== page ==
Introducing Spectrum Virtualize 7.5.0 – HyperSwap, grep and more

ORIGINALLY POSTED 24th June 2015

16,848 views on developerwortks

Over two weeks ago, we released v7.5.0 of the recently re-branded ‘Spectrum Virtualize’ software, that software that we all know as the code running in both SVC and Storwize products.

The major new feature in 7.5.0 is HyperSwap – which you can think of as a new and improved Stretched Cluster solution, allowing I/O Groups to be placed at each site, rather than nodes at each site – which means we can now run HyperSwap configurations using Storwize hardware (V5000 and V7000 only)

While this is the main feature, and I’ll cover a bit more detail in a minute, two small items will likely make several of my regular readers/comment posters happy.

  1. You can now have up to 25 concurrent open ssh sessions per node.
  2. You can run a selection of Unix commands directly one the node, two of the most requested being grep and more – I can hear a few ‘woohoos’ from here – and I’m in Seoul, Korea this week!

Stretched Cluster

Back in 2007 we introduced the Vdisk, or Volume Mirroring feature, like LVM mirroring in the SAN itself. This was quickly adopted as a way to stretch the two nodes that make up a caching pair and provide HA site level protection. Commonly known as Split Cluster in the early days, we adopted the ‘Stretched Cluster’ term and officially supported configurations in 2008. Over the years, this feature has evolved, and in the 7.2 and 7.3 timeframe some of the side effects – such as the need to sometimes copy writes over the long distance twice were removed. So don’t listen to any of the FUD from a certain per-plexed competitor who tries to tell you otherwise – their ‘how to compete against SVC’ deck is so far out of date…

Lets looks first at what stretched cluster provided you.

An SVC is deployed as a pair of appliances, engines or nodes that make up a single I/O Group. Each volume has an affinity to an I/O group, and those two nodes handle the read and write caching for said volume. Both nodes present active paths to a volume, and we do present those paths with a preference. i.e. for internal load balancing on cache destage operations, only one node needs to do the destage, thus the preferred node can be used to load balance that work. We could also then use this to help configure server affinity to sites, by modifying the preferred node to match the site that was active for a given volume.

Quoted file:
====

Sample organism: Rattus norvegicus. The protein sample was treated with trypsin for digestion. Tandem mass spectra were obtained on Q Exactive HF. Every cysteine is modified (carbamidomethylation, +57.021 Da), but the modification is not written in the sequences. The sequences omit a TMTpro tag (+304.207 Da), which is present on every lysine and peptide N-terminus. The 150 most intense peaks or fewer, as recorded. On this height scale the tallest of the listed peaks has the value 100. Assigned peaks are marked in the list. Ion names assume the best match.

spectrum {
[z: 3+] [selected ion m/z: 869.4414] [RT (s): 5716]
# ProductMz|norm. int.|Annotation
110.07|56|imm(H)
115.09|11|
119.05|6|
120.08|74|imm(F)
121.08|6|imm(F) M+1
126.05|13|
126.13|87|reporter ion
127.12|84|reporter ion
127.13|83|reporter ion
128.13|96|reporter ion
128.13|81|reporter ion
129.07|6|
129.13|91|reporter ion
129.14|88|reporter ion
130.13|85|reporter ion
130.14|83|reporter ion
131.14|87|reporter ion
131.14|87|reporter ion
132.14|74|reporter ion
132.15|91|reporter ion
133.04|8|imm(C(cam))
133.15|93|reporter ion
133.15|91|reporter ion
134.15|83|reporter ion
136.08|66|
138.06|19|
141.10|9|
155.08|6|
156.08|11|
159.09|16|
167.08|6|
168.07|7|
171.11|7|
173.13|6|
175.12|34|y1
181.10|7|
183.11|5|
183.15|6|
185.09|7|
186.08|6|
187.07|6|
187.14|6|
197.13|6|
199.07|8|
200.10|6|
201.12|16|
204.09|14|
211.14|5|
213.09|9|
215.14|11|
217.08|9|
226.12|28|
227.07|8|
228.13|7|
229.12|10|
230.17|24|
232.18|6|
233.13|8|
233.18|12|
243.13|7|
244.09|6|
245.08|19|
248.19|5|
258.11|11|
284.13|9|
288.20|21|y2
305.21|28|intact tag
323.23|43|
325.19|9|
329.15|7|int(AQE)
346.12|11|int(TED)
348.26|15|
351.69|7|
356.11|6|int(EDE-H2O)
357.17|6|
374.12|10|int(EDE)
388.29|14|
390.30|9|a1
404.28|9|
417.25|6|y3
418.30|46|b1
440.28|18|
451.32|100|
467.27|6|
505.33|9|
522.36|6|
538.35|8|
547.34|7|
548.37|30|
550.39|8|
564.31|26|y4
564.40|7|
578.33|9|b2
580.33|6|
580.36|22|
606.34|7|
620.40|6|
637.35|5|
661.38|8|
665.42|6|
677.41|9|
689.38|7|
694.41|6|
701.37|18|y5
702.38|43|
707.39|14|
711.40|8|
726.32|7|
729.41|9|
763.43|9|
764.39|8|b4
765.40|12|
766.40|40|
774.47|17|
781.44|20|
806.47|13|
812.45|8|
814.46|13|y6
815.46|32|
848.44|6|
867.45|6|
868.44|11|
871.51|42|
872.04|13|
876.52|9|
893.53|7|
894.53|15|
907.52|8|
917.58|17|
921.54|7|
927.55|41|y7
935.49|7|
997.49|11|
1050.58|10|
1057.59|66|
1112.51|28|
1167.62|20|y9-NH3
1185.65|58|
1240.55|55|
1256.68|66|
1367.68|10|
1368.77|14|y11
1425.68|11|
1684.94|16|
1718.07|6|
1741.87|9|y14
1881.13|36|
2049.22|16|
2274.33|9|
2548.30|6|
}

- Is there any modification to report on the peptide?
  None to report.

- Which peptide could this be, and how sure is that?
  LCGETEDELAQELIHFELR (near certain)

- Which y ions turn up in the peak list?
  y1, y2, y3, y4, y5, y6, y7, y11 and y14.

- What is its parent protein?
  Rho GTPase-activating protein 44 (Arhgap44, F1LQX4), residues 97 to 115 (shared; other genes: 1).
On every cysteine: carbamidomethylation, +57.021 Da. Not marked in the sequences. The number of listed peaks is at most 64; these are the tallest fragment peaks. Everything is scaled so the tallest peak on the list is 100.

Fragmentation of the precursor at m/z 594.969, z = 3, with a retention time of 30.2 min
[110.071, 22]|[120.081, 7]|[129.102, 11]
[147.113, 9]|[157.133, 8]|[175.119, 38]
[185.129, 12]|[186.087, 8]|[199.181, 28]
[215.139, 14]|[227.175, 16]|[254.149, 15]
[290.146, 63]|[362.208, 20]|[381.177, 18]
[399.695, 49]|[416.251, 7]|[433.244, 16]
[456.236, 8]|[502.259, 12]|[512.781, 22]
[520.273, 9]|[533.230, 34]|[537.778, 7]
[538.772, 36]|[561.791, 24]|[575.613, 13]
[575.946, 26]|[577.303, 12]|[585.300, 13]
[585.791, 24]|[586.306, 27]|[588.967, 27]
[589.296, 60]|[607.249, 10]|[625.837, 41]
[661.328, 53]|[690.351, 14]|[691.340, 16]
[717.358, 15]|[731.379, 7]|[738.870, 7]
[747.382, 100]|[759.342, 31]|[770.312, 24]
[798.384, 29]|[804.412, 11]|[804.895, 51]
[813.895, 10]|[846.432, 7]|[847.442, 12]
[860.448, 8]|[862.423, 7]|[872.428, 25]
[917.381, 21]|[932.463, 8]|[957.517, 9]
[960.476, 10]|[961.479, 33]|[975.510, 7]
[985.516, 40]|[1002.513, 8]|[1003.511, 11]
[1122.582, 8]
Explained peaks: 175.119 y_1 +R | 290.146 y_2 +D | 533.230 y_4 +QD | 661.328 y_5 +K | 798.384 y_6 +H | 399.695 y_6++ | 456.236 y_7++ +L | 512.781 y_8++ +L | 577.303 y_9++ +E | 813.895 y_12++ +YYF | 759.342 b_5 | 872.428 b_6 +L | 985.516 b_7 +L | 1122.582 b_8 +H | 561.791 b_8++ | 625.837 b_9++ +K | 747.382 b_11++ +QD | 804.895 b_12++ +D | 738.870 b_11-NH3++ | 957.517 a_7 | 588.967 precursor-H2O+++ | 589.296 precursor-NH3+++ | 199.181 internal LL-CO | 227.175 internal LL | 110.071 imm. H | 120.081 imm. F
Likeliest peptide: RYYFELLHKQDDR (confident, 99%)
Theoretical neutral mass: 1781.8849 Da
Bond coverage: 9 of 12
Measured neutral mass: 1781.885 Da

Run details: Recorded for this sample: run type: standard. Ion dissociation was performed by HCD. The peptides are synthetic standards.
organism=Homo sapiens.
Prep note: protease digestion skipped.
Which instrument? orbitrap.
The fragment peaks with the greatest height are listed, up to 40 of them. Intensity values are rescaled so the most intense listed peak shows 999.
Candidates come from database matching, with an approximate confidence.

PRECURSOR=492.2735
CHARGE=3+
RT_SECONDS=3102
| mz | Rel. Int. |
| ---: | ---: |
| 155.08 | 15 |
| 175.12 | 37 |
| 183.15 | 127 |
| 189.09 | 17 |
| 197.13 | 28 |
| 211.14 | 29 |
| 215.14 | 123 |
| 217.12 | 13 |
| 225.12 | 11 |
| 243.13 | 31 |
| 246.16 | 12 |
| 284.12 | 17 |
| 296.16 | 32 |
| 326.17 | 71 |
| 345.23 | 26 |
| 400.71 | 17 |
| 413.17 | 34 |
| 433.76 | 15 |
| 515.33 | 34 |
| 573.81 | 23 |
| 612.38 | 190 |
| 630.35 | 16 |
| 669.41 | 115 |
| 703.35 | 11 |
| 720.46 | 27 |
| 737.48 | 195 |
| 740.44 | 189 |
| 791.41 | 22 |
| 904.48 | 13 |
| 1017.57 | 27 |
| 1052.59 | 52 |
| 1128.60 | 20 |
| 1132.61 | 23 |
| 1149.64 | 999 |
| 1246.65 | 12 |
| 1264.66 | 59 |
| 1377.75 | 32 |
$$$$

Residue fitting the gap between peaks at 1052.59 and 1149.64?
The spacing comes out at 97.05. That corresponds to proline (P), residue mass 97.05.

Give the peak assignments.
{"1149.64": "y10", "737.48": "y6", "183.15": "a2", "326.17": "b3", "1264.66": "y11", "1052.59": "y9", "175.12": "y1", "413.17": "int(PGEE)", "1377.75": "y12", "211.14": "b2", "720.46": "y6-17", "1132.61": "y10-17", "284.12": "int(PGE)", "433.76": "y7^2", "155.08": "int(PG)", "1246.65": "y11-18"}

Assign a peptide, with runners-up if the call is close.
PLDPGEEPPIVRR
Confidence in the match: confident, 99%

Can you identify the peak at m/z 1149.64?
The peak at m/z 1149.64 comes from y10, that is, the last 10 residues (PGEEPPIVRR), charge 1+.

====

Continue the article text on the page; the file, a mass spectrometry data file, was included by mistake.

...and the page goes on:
Really stretched cluster was Stretched I/O groups – yes the cluster spanned two sites, but the I/O group also spanned both sites. By doing this, you didn’t have to change the base volume behaviour, paths were presented for the volume to servers at both sites. One site would be advertised as preferred, both nodes cached writes, and since 7.3 we didn’t have to copy the data again at the Vdisk Mirroring Layer.

One downside of Stretching I/O Groups is that when a site does fail, the other half takes over, but now you don’t have a whole I/O group, just one node servicing those volumes, and a write through cache, since we can’t guarantee redundancy.

Workarounds for this are available, standby nodes, and manual intervention could get the system whole again, but to some people this was not good enough. So…

HyperSwap

HyperSwap truly stretches the cluster, by placing a whole I/O group at each site, and presenting the same volume, in active active mode through TWO I/O Groups. Now we have FOUR nodes providing paths to a volume, therefore you can lose up to 3/4 of the system before you’d be down to a single node. i.e. 3 nodes can fail and I/O would continue – applications would continue. This is HA within HA!

Since 7.2 we have supported Enhanced Stretched Cluster, where you could tell the cluster which site each node, and disk system belonged to. With HyperSwap we have added this ‘site awareness’ and you can now define host site affinity too. This has a major advantage when combined with our active/active preferred pathing model. We can dynamically change how we present paths to volumes, based on the site affinity.

To explain, see the diagram below, where green paths are preferred, and red paths are non-preferred. You can see that the same volume is presented at both sites, but the preferred/non-preferred nature of the paths changes based on which site the nodes and hosts belong to. By doing this we can very simply (and without user configuration – other than defining the site information on day 1) ensure that host data does not end up crossing the long distance link – unless of course it needs to due to some site failures.

image

Those running Enhanced Stretched Cluster can also now make use of the host site affinity when upgrading to 7.5.0 software.

There is a roadmap for future enhancements to HyperSwap as you can imagine, but this is a great step forward in helping our customers to provide fault tolerant site disaster tolerant Highly Available solutions for todays ‘always on’ world.

Oh and incase you missed, because its I/O Group to I/O Group HA now, you can deploy HyperSwap solutions using Storwize V5000 and V7000 systems, no longer limiting this function to SVC systems.

Other 7.5.0 Enhancements


7.5.0 also brings along the usual currency and miscellaneous enhancements as listed here :

  • VMware v6 and vVol support
  • Microsoft ODX Support
  • 8TB NL-SAS LFF and 1.6TB SFF SSD
  • Enhanced fine-grained per volume QoS
  • Up to 2GB FlashCopy bitmap space (up from 512MB max)  (a few more woohoo’s for this one!)
  • Default volume creation with FastFormat enabled
  • 25 concurrent ssh sessions
  • And did I mention, a few Unix commands you can run directly on the nodes :

grep; more; sed; sort; cut; head; less; tail; uniq; tr; wc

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